W9SCH wrote a couple of articles about this antenna for SPRAT  and appears to have coined the term, “Up and Outer.” In the first SPRAT article [4], Rock suggested using 1/4 wave elements for the lowest band and feeding it with either coax (for single band operation) or balanced line (for multi-band operation). In a follow-up article [5], Rock suggests pruning the horizontal element to equalize the current in the balanced feeder. He noted the imbalance when operating with the horizontal element close to ground. He started with 16-foot elements to cover 30-10 meters.

Another Hall of Famer, L. B. Cebik W4RNL (SK), wrote about a coax-fed version of this antenna for 10 meters [6]. Cebik built his antenna using aluminum tubing and referred to it as the “L Antenna.”

I also exchanged some correspondence years ago with Fred Bonavita K5QLF (SK), another QRP Hall of Famer and fan of the Up and Outer. He told me that W9SCH once mentioned using the copper ball from an old toilet float to top-load the vertical element of the antenna. I have never tried it but it does sound intriguing!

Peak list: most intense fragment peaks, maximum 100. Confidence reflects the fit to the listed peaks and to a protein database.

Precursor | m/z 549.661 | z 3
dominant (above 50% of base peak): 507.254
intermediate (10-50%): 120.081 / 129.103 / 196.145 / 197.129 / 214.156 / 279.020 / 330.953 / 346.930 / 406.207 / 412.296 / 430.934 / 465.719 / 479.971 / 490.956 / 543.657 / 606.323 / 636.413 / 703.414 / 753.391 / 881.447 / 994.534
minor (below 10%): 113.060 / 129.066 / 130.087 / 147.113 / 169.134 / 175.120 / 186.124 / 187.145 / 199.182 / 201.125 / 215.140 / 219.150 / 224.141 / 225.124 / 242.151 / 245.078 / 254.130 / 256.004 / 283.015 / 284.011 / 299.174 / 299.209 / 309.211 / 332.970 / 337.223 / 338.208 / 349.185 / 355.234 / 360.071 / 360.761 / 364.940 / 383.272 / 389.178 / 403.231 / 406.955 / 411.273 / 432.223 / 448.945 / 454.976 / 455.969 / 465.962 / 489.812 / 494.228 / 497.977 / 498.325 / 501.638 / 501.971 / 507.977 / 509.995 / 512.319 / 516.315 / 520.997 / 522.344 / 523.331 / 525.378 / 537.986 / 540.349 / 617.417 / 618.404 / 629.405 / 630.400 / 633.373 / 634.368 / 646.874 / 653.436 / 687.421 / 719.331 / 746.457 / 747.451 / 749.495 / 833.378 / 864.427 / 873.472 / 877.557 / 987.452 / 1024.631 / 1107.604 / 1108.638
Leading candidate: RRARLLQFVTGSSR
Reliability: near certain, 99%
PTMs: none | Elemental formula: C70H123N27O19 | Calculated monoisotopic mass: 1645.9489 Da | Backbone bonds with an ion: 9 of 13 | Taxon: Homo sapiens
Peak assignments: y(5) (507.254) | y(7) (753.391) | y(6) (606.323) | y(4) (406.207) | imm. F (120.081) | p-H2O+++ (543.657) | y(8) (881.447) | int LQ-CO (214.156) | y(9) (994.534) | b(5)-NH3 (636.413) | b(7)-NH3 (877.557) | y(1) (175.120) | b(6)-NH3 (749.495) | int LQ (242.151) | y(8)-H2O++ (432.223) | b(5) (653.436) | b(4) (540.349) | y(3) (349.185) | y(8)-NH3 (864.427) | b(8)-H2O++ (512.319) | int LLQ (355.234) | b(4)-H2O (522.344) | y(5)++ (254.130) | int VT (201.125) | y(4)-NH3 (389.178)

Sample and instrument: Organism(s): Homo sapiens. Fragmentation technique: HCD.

The "Up and Outer" antenna mounted on a 3rd-story deck in Corolla, North Carolina.

The “Up and Outer” antenna mounted on a 3rd-story deck in Corolla, North Carolina.

For me, the Up and Outer has turned out to be an ideal portable antenna to use while on vacation in a rented house on the Outer Banks of North Carolina. For several years I’ve used a 56-foot doublet with one wire supported by a 28-foot fiberglass telescopic mast and one 28-foot leg run horizontally. The vertical radiator is typically situated on a 3rd or 4th story wooden deck with the horizontal wire secured to a nearby tree or other support. For feedline, I use 25-feet of TV twinlead (the cheap brown stuff). Using either a homebrew Z-match tuner or an autotuner with a short run of coax to an external 4:1 balun, I’ve been able to use this antenna on 40-10 meters. Your mileage may vary. Depending on the transmatch you use, you might need to adjust the length of the feedline to get a good match on 40 meters.